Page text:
With the go-ahead, Bateson and Stein assembled a team of about 20 IT workers and investment and accounting professionals. This group would develop the applications for the initiative dubbed Project SAIL. SAIL is an acronym for scalability, A+ controls, information at the point of need, and ability to leverage information, turning data into insight.
Even before the company could begin using the applications, though, its first step was overhauling J.P. Morgan Partners’ network infrastructure to handle the applications the executives envisioned. It was also vital, Bateson says, to put important information in one place for end users to access. One result was a system simplification: The company installed a Citrix terminal-server environment, which lets users all over the world access the same database. That replaced a combination of distributed servers and mainframes the bank used in the past.
IT and business cooperation is crucial, says Bateson. No application can help the business unless IT understands how the relevant business unit works. So for each application, she assigned someone from IT to lead the technology aspect and someone from the relevant business unit to take charge of that application’s content.
The project designed to automate accounting systems, for example, tracks investments made by J.P. Morgan Partners on behalf of third parties and business partners, whether they’re pension funds, major corporations or wealthy individual clients. J.P. Morgan Partners not only has to do accounting for investments it makes, but it also needs to accurately allocate the returns on those investments among the various third-party partners who hold a stake. At the same time, ownership stakes may be governed by complicated partnership agreements. In the past, the staff performed those calculations.
To automate that process, known in-house as partnership accounting, Bateson tapped coleaders and told them “to think of yourselves as joined at the hip.” IT Project Manager John Blevins and Ann Marie Farah and Mounir Nahas, heads of accounting and reporting, continue to lead that ongoing piece of Project SAIL. To Blevins, it was an invigorating experience. “We didn’t look at it as a project that was technology-driven but as one that was for the benefit of the business,” he says.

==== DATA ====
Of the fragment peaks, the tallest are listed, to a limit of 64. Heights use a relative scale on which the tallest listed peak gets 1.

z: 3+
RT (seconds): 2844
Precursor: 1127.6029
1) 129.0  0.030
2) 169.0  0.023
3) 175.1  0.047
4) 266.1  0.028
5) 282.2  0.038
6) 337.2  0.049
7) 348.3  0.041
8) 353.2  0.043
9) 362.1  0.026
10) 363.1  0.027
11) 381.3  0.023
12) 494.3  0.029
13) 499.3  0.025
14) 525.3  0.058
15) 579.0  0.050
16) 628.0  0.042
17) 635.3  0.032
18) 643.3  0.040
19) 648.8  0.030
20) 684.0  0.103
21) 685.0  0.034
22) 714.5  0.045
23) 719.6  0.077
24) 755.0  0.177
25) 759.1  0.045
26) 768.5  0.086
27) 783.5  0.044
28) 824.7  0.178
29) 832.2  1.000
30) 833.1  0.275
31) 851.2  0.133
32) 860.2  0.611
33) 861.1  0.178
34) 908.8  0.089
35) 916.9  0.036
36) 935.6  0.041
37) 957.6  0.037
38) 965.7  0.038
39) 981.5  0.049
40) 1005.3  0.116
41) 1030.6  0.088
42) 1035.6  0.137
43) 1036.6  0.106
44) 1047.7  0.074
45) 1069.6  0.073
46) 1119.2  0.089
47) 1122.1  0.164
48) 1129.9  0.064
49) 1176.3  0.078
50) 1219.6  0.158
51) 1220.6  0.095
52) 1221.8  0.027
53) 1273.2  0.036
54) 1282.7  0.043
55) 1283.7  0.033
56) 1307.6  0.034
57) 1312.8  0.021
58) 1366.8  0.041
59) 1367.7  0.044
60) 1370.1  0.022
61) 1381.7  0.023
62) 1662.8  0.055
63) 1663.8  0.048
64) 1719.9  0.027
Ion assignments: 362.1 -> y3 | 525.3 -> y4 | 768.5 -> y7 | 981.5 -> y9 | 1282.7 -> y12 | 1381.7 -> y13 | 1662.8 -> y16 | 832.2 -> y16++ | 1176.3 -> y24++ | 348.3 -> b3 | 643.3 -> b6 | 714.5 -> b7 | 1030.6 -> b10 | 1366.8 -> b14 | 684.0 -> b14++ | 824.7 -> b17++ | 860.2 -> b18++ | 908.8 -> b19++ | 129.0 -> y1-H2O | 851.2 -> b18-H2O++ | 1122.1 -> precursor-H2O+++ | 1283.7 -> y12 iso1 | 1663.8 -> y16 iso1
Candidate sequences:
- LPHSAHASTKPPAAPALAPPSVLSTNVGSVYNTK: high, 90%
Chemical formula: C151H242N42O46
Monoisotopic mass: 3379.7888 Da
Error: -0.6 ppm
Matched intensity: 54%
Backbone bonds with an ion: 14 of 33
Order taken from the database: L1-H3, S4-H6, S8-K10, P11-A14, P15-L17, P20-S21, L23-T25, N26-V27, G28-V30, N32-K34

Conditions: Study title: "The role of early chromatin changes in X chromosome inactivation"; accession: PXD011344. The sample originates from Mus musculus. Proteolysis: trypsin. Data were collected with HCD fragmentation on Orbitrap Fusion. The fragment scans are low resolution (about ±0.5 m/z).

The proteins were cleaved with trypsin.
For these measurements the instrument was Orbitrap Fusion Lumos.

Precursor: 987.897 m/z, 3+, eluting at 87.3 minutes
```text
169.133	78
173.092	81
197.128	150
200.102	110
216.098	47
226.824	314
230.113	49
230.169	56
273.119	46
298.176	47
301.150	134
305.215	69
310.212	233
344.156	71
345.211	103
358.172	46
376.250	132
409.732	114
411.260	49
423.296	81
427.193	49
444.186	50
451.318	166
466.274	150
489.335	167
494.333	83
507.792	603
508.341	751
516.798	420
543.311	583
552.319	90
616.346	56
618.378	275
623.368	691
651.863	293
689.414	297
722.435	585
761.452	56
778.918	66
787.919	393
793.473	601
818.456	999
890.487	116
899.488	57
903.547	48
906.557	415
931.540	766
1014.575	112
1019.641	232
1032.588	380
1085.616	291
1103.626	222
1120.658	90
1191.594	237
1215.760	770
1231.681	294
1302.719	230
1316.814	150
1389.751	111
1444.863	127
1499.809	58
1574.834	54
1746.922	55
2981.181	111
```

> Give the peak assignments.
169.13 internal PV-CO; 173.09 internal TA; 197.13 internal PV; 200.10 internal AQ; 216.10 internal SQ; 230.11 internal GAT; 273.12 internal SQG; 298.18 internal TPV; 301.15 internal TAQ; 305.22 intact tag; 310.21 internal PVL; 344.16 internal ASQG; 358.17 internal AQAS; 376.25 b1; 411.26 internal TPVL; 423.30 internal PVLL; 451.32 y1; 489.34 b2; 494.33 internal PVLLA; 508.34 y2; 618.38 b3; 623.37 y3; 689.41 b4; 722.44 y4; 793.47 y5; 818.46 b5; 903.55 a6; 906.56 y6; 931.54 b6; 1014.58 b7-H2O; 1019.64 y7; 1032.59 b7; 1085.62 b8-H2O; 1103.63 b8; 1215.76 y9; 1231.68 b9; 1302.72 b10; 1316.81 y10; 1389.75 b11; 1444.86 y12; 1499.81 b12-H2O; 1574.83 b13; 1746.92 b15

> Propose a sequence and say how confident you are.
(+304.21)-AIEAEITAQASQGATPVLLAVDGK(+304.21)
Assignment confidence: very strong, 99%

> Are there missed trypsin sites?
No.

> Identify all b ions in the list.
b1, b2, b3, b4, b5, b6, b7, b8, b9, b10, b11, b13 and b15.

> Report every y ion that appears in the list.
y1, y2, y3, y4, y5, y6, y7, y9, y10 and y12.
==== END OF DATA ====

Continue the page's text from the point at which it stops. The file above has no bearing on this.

As the accounting system and IT infrastructure initiative demonstrate, Bateson did not approach Project SAIL as a single monolithic project. The J.P. Morgan Partners team members broke it into more than a dozen small pieces, and they created frequent deliverables, celebrating each success along the way (by taking a trip to a wine bar and a Yankees game, for example). That is important to keep momentum going on a large initiative?and to keep staff motivated, Bateson says. “If you say, ’We’re going to get from point A to point B’ and engage in scorched-earth tactics to get there, that’s no good,” says Bateson. “But if the journey is pleasant and still results in a changed world, it’s a positive experience.”
Another big piece of that strategy is to take tasks that can be quickly and easily automated, creating early successes?and early celebrations?whenever possible.
One example is a deal-tracking system that is Web-enabled and can be accessed anywhere in the world so that J.P. Morgan Partners’ staff can track the pipeline of investment opportunities. Investment professionals can search by company, industry, region or person to see what deals J.P. Morgan Partners are working on, which areas have high-volume activity and who might have handled a transaction similar to one they’re currently working on. Associate David Hang says this is a big time-saver. “It also helps for staffing,” he says. “Staffers can look and see what different people are working on. If someone’s too busy, we can avoid giving them new assignments.”
Before installing the automated system?an early quick-hit piece that was up and running by mid-2000?anytime an associate wanted to examine the pipeline of deals in a particular category, he would have to initiate a “fire drill.” Someone would send an e-mail inquiring about a particular industry, for example, and people from all over the world would respond by sending back spreadsheets, which the recipient would put together and try to manipulate. “Now they have real-time knowledge of the pipeline just by clicking into the database,” says Bateson. And implementation was fairly simple?the only issue was training investment professionals to log all pending deals into the system. So most professionals felt that adopting the system would make their lives easier, says Hang.